Operation Drag and Snag

Despite the importance of the blue crab fishery to Florida’s coastal communities, derelict blue crab traps are a growing problem. In recent years, however, awareness of the impact derelict traps have on marine life, the environment and public safety has increased. In May 2011, Charlotte County Sea Grant Extension Agent Betty Staugler began a project…

Scallop Research and Restoration

Scallops live about one year before either dying off naturally or being eaten by humans, crabs, octopuses, or a variety of shell-crushing fish. They spawn primarily in the fall. After about a two-week period as plankton, larvae develop a small shell and settle onto seagrass blades. They continue to grow while attached to the grass…

Scallop Searches

Volunteer scallop searches are part of Florida’s efforts to restore bay scallop populations. These are no-take outings conducted in areas presently closed to scalloping. Volunteers snorkel and search for scallops, recording the numbers to help monitor and document the health and status of returning scallop populations. While the numbers may vary from year-to-year, it’s most important…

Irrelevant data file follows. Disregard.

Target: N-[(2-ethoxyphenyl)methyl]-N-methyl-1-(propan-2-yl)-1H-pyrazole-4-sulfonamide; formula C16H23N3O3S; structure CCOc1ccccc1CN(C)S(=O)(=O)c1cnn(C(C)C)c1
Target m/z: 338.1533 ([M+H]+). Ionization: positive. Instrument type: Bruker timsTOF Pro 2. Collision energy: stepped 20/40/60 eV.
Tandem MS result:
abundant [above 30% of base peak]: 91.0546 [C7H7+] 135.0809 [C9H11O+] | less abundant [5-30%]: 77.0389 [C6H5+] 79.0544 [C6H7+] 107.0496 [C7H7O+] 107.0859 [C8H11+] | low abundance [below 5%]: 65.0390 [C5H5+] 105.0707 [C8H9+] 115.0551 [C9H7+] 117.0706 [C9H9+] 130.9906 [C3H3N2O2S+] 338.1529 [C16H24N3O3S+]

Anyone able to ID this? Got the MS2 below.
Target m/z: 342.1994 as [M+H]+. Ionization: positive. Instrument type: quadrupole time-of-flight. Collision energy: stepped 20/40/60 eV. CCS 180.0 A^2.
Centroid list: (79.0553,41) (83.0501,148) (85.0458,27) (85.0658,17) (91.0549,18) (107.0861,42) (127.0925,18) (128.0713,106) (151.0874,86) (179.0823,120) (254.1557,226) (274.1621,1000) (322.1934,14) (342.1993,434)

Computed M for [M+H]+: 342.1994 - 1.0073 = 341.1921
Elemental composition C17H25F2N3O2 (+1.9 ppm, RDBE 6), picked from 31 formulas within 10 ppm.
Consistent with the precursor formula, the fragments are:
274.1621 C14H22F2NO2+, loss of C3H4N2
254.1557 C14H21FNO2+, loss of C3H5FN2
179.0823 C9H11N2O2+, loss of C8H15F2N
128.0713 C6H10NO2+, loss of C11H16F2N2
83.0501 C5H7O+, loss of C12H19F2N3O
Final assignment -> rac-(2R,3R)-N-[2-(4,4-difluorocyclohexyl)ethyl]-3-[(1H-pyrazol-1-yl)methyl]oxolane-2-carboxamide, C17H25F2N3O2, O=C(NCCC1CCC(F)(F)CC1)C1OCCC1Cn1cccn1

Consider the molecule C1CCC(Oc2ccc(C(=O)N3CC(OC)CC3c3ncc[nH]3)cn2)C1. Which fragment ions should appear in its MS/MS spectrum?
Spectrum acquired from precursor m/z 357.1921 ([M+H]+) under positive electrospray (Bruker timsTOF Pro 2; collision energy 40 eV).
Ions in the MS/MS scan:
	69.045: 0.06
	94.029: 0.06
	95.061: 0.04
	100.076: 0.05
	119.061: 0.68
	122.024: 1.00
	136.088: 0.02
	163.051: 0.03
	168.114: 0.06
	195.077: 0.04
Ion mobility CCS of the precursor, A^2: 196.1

Protecting Florida's Spiny Lobster

As commercial and recreational landings of Florida’s spiny lobsters continue to remain below historical levels, new findings about the lobster’s ecology are helping guide management strategies to benefit future populations and the fishing industry. Spiny lobsters are one of the largest commercial fisheries in Florida, and one of the most economically valuable in the Caribbean.…

The 2010 Great Goliath Grouper Count

UPDATE (October 2010) — The results of the count are in! A total of 312 goliath grouper were counted, an average of 5.3 fish per site. The information tended to agree with other work that has shown that more goliath grouper are found on high relief structure such as shipwrecks and concrete pilings and culvert.…